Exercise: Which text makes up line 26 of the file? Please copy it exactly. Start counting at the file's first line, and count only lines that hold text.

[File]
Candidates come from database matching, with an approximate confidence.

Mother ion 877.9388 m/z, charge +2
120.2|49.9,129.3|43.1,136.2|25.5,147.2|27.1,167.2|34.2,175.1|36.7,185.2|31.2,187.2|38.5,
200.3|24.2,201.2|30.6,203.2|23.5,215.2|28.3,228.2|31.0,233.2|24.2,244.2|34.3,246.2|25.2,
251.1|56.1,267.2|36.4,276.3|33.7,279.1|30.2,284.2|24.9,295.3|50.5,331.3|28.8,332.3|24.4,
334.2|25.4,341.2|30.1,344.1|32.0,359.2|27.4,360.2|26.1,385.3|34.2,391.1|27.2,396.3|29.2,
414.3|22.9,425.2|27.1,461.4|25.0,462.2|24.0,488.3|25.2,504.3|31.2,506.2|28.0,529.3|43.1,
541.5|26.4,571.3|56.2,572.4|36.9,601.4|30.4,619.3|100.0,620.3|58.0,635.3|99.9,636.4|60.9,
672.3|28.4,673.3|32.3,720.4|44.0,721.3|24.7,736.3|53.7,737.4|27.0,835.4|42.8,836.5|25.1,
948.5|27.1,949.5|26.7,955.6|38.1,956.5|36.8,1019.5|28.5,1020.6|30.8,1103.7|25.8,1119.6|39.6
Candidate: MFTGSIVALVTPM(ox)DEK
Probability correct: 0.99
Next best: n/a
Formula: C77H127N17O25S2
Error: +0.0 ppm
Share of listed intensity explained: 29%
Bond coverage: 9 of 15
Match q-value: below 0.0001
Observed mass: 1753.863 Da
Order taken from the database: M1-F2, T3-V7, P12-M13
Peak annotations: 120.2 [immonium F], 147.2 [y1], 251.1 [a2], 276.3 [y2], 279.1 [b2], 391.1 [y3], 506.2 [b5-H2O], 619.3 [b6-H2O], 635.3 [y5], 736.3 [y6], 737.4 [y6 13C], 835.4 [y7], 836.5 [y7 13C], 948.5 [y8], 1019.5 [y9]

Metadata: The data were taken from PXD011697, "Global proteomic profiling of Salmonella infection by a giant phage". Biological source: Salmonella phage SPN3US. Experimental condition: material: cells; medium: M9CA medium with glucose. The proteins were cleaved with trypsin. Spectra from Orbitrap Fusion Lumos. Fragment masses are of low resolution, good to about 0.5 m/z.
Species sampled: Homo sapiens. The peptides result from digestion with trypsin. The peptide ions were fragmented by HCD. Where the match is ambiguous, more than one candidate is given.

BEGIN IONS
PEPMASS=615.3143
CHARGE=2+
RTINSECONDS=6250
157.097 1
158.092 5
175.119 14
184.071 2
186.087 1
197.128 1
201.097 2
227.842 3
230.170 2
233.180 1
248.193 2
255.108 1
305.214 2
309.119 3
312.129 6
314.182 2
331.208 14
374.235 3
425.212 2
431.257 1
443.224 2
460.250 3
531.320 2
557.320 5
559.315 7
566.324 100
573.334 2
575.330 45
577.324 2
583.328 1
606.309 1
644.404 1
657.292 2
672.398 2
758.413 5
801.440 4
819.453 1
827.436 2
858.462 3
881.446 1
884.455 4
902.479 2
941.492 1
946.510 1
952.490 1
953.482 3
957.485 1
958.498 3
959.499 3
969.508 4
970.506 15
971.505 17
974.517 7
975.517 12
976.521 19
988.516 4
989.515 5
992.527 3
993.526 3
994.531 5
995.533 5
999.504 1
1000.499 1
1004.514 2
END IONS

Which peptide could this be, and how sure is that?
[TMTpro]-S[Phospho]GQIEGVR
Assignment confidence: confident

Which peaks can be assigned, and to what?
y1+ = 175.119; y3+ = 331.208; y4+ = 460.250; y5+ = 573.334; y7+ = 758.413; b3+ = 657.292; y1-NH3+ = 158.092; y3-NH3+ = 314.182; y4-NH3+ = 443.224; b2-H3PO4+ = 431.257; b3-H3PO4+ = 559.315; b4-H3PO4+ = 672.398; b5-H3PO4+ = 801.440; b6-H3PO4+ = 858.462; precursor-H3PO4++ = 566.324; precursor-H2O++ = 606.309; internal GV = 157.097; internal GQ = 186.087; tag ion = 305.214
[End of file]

CHARGE=2+